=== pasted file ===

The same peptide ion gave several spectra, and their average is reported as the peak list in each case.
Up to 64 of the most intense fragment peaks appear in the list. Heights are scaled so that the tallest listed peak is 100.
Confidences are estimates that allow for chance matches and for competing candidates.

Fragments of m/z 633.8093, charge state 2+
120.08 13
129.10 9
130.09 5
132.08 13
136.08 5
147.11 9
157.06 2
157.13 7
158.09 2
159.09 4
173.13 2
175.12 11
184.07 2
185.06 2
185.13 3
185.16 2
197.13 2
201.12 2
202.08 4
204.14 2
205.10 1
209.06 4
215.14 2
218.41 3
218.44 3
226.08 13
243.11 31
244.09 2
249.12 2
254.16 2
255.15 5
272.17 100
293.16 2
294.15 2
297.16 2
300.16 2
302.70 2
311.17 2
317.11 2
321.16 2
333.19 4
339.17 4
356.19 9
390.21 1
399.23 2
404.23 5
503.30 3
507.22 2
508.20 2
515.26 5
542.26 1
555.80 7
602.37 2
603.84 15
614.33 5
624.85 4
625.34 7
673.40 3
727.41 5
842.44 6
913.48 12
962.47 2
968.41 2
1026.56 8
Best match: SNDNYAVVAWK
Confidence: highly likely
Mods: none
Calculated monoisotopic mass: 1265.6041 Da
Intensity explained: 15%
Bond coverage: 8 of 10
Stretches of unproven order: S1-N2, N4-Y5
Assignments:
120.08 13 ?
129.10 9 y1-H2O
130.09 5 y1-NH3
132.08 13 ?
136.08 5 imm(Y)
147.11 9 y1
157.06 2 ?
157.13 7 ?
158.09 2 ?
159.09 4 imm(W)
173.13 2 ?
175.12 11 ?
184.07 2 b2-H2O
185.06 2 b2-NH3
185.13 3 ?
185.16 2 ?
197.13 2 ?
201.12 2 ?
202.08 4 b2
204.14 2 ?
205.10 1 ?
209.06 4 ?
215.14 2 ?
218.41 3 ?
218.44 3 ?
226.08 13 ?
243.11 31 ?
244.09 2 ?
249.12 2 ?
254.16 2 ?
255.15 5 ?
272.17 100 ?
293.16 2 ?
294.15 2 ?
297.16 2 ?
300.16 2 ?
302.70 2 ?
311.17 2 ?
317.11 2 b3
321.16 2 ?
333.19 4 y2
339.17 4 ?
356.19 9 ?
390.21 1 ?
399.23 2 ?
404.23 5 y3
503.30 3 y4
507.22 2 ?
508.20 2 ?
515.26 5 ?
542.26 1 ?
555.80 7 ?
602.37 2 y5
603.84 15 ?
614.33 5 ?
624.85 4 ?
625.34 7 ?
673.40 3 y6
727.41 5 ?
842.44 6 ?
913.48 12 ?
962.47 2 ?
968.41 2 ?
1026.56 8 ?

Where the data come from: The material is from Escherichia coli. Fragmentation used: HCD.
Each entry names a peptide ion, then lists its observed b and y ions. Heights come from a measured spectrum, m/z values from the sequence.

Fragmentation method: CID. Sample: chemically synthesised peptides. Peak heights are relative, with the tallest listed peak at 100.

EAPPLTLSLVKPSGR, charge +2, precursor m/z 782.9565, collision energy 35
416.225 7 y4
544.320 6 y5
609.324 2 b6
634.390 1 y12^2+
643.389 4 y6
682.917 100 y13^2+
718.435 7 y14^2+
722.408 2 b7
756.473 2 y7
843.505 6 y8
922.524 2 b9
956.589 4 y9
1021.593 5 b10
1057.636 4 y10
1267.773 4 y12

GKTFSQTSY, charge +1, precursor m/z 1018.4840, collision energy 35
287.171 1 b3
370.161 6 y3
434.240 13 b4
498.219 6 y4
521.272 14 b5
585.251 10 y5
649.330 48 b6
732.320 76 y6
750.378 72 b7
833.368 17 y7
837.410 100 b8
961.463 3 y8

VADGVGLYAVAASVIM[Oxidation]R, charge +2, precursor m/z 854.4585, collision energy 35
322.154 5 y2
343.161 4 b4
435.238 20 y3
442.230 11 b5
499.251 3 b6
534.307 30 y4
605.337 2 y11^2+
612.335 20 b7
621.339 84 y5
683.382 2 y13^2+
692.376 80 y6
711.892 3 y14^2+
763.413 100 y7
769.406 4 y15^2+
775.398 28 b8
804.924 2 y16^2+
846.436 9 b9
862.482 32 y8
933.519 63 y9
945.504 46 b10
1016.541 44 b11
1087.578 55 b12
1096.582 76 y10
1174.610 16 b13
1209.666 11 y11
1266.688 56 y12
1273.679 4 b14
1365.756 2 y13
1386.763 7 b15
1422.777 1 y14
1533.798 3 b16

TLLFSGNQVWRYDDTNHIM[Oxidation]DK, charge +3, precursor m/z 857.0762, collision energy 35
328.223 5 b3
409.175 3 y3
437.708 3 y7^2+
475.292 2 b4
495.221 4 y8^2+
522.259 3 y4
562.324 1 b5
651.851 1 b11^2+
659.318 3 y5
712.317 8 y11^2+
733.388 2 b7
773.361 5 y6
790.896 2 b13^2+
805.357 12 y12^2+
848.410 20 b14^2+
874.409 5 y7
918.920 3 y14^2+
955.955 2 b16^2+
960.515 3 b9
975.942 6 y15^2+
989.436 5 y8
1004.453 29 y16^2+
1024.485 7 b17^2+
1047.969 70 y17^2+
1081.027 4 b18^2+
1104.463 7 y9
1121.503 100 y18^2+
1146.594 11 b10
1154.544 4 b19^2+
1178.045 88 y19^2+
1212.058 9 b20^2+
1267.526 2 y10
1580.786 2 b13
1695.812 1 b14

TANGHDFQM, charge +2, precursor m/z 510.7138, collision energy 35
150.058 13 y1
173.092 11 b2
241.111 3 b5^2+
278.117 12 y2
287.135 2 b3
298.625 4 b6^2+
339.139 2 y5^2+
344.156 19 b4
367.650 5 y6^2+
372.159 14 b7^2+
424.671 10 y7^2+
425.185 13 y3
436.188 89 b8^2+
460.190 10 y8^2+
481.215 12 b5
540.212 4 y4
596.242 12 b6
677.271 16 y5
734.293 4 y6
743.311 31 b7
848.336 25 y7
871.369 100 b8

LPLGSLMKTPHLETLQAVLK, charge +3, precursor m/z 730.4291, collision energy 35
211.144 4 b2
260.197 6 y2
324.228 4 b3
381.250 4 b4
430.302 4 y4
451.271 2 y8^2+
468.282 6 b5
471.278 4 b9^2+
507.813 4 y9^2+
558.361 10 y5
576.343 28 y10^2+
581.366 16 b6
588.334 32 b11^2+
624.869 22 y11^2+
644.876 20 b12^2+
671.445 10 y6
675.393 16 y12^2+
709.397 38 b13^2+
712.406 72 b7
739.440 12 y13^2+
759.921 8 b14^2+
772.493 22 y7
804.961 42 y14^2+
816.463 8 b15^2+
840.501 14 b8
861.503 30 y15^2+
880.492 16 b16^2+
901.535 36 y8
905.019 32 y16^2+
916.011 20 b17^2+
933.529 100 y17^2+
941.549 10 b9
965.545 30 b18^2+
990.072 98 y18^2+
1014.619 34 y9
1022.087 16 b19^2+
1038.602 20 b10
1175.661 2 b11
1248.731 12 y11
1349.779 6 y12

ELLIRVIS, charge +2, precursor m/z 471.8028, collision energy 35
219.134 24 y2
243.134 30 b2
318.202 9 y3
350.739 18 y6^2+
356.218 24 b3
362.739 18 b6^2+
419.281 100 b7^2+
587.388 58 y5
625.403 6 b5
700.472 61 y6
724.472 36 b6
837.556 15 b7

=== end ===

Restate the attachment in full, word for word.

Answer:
The same peptide ion gave several spectra, and their average is reported as the peak list in each case.
Up to 64 of the most intense fragment peaks appear in the list. Heights are scaled so that the tallest listed peak is 100.
Confidences are estimates that allow for chance matches and for competing candidates.

Fragments of m/z 633.8093, charge state 2+
120.08 13
129.10 9
130.09 5
132.08 13
136.08 5
147.11 9
157.06 2
157.13 7
158.09 2
159.09 4
173.13 2
175.12 11
184.07 2
185.06 2
185.13 3
185.16 2
197.13 2
201.12 2
202.08 4
204.14 2
205.10 1
209.06 4
215.14 2
218.41 3
218.44 3
226.08 13
243.11 31
244.09 2
249.12 2
254.16 2
255.15 5
272.17 100
293.16 2
294.15 2
297.16 2
300.16 2
302.70 2
311.17 2
317.11 2
321.16 2
333.19 4
339.17 4
356.19 9
390.21 1
399.23 2
404.23 5
503.30 3
507.22 2
508.20 2
515.26 5
542.26 1
555.80 7
602.37 2
603.84 15
614.33 5
624.85 4
625.34 7
673.40 3
727.41 5
842.44 6
913.48 12
962.47 2
968.41 2
1026.56 8
Best match: SNDNYAVVAWK
Confidence: highly likely
Mods: none
Calculated monoisotopic mass: 1265.6041 Da
Intensity explained: 15%
Bond coverage: 8 of 10
Stretches of unproven order: S1-N2, N4-Y5
Assignments:
120.08 13 ?
129.10 9 y1-H2O
130.09 5 y1-NH3
132.08 13 ?
136.08 5 imm(Y)
147.11 9 y1
157.06 2 ?
157.13 7 ?
158.09 2 ?
159.09 4 imm(W)
173.13 2 ?
175.12 11 ?
184.07 2 b2-H2O
185.06 2 b2-NH3
185.13 3 ?
185.16 2 ?
197.13 2 ?
201.12 2 ?
202.08 4 b2
204.14 2 ?
205.10 1 ?
209.06 4 ?
215.14 2 ?
218.41 3 ?
218.44 3 ?
226.08 13 ?
243.11 31 ?
244.09 2 ?
249.12 2 ?
254.16 2 ?
255.15 5 ?
272.17 100 ?
293.16 2 ?
294.15 2 ?
297.16 2 ?
300.16 2 ?
302.70 2 ?
311.17 2 ?
317.11 2 b3
321.16 2 ?
333.19 4 y2
339.17 4 ?
356.19 9 ?
390.21 1 ?
399.23 2 ?
404.23 5 y3
503.30 3 y4
507.22 2 ?
508.20 2 ?
515.26 5 ?
542.26 1 ?
555.80 7 ?
602.37 2 y5
603.84 15 ?
614.33 5 ?
624.85 4 ?
625.34 7 ?
673.40 3 y6
727.41 5 ?
842.44 6 ?
913.48 12 ?
962.47 2 ?
968.41 2 ?
1026.56 8 ?

Where the data come from: The material is from Escherichia coli. Fragmentation used: HCD.
Each entry names a peptide ion, then lists its observed b and y ions. Heights come from a measured spectrum, m/z values from the sequence.

Fragmentation method: CID. Sample: chemically synthesised peptides. Peak heights are relative, with the tallest listed peak at 100.

EAPPLTLSLVKPSGR, charge +2, precursor m/z 782.9565, collision energy 35
416.225 7 y4
544.320 6 y5
609.324 2 b6
634.390 1 y12^2+
643.389 4 y6
682.917 100 y13^2+
718.435 7 y14^2+
722.408 2 b7
756.473 2 y7
843.505 6 y8
922.524 2 b9
956.589 4 y9
1021.593 5 b10
1057.636 4 y10
1267.773 4 y12

GKTFSQTSY, charge +1, precursor m/z 1018.4840, collision energy 35
287.171 1 b3
370.161 6 y3
434.240 13 b4
498.219 6 y4
521.272 14 b5
585.251 10 y5
649.330 48 b6
732.320 76 y6
750.378 72 b7
833.368 17 y7
837.410 100 b8
961.463 3 y8

VADGVGLYAVAASVIM[Oxidation]R, charge +2, precursor m/z 854.4585, collision energy 35
322.154 5 y2
343.161 4 b4
435.238 20 y3
442.230 11 b5
499.251 3 b6
534.307 30 y4
605.337 2 y11^2+
612.335 20 b7
621.339 84 y5
683.382 2 y13^2+
692.376 80 y6
711.892 3 y14^2+
763.413 100 y7
769.406 4 y15^2+
775.398 28 b8
804.924 2 y16^2+
846.436 9 b9
862.482 32 y8
933.519 63 y9
945.504 46 b10
1016.541 44 b11
1087.578 55 b12
1096.582 76 y10
1174.610 16 b13
1209.666 11 y11
1266.688 56 y12
1273.679 4 b14
1365.756 2 y13
1386.763 7 b15
1422.777 1 y14
1533.798 3 b16

TLLFSGNQVWRYDDTNHIM[Oxidation]DK, charge +3, precursor m/z 857.0762, collision energy 35
328.223 5 b3
409.175 3 y3
437.708 3 y7^2+
475.292 2 b4
495.221 4 y8^2+
522.259 3 y4
562.324 1 b5
651.851 1 b11^2+
659.318 3 y5
712.317 8 y11^2+
733.388 2 b7
773.361 5 y6
790.896 2 b13^2+
805.357 12 y12^2+
848.410 20 b14^2+
874.409 5 y7
918.920 3 y14^2+
955.955 2 b16^2+
960.515 3 b9
975.942 6 y15^2+
989.436 5 y8
1004.453 29 y16^2+
1024.485 7 b17^2+
1047.969 70 y17^2+
1081.027 4 b18^2+
1104.463 7 y9
1121.503 100 y18^2+
1146.594 11 b10
1154.544 4 b19^2+
1178.045 88 y19^2+
1212.058 9 b20^2+
1267.526 2 y10
1580.786 2 b13
1695.812 1 b14

TANGHDFQM, charge +2, precursor m/z 510.7138, collision energy 35
150.058 13 y1
173.092 11 b2
241.111 3 b5^2+
278.117 12 y2
287.135 2 b3
298.625 4 b6^2+
339.139 2 y5^2+
344.156 19 b4
367.650 5 y6^2+
372.159 14 b7^2+
424.671 10 y7^2+
425.185 13 y3
436.188 89 b8^2+
460.190 10 y8^2+
481.215 12 b5
540.212 4 y4
596.242 12 b6
677.271 16 y5
734.293 4 y6
743.311 31 b7
848.336 25 y7
871.369 100 b8

LPLGSLMKTPHLETLQAVLK, charge +3, precursor m/z 730.4291, collision energy 35
211.144 4 b2
260.197 6 y2
324.228 4 b3
381.250 4 b4
430.302 4 y4
451.271 2 y8^2+
468.282 6 b5
471.278 4 b9^2+
507.813 4 y9^2+
558.361 10 y5
576.343 28 y10^2+
581.366 16 b6
588.334 32 b11^2+
624.869 22 y11^2+
644.876 20 b12^2+
671.445 10 y6
675.393 16 y12^2+
709.397 38 b13^2+
712.406 72 b7
739.440 12 y13^2+
759.921 8 b14^2+
772.493 22 y7
804.961 42 y14^2+
816.463 8 b15^2+
840.501 14 b8
861.503 30 y15^2+
880.492 16 b16^2+
901.535 36 y8
905.019 32 y16^2+
916.011 20 b17^2+
933.529 100 y17^2+
941.549 10 b9
965.545 30 b18^2+
990.072 98 y18^2+
1014.619 34 y9
1022.087 16 b19^2+
1038.602 20 b10
1175.661 2 b11
1248.731 12 y11
1349.779 6 y12

ELLIRVIS, charge +2, precursor m/z 471.8028, collision energy 35
219.134 24 y2
243.134 30 b2
318.202 9 y3
350.739 18 y6^2+
356.218 24 b3
362.739 18 b6^2+
419.281 100 b7^2+
587.388 58 y5
625.403 6 b5
700.472 61 y6
724.472 36 b6
837.556 15 b7